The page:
ODESSA, Texas — The Ector County Utility District and the city of Odessa have both sent in water samples to be tested before the boil water notice can be lifted. It will take roughly 24 hours before the city and ECUD see the results.
This leaves some to wonder why these two entities need to submit separate samples. This is because each have their own system that they use.
"We have a completely separate system," Tommy Ervin, ECUD's president of the board of directors said. "Both of our systems are separated by a backflow device called an RPZ, and when it gets on our side of the RPZ, we are responsible for that water. We have our own potable water number, and we are responsible for it."
This means that samples from the city and ECUD show two different test results.
"It’s possible for the test to come back one of us negative and one of us positive," Ervin said. "It’s always possible. We’re two completely separate systems just like it would be ECUD and Houston, Texas. We’re separate."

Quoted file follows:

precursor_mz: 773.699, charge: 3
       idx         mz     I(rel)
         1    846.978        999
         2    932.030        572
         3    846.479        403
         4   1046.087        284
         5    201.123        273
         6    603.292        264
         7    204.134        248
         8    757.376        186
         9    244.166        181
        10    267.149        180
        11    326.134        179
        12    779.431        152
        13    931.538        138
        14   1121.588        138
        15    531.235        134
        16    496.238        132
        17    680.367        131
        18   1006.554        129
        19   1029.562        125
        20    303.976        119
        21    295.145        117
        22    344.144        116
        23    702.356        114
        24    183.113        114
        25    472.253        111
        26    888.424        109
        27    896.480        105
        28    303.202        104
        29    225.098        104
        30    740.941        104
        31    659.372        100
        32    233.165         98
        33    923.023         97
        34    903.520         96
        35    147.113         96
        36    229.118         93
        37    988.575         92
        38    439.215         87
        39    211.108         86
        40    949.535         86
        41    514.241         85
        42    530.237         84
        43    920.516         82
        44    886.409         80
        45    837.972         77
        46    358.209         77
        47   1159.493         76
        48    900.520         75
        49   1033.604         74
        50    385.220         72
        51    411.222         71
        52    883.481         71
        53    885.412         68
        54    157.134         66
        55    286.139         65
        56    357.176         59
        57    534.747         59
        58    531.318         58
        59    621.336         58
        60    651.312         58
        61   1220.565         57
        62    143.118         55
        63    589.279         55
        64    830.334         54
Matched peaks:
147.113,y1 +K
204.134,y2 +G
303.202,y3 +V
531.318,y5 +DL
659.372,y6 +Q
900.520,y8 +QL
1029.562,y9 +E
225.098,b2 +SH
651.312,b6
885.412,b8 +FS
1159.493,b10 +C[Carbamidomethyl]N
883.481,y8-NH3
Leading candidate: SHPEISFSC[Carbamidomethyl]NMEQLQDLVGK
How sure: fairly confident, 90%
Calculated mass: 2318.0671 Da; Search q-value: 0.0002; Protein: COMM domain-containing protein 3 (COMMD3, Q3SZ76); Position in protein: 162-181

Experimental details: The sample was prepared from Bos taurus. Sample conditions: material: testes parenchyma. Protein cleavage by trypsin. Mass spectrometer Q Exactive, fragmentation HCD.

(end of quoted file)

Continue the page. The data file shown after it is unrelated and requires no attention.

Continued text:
Not only that, but individual areas within the water system can yield different results.
"We have a good enough system out here, so far, that we can isolate particular areas and get that bacteria out of our system," Ervin said. "It might take a few hours, but we can make it happen. Then we turn right around, and we have to do some more tests, and we'll probably test our whole system again."
If even one spot within the city shows bacteria, depending on where the bacteria was found, the boil water notice will remain in effect for either the city of Odessa or ECUD.
"Whenever you have a small portion of your city or municipality out here, the ECUD system, if it tests positive from one spot, the whole system is still under a boil water notice," Ervin said.
Ervin hopes that once the dust settles, the city of Odessa and ECUD can look back and determine what worked in getting things fixed and what could still use some work. That way they can make adjustments as needed in the event that something similar happens again in the future.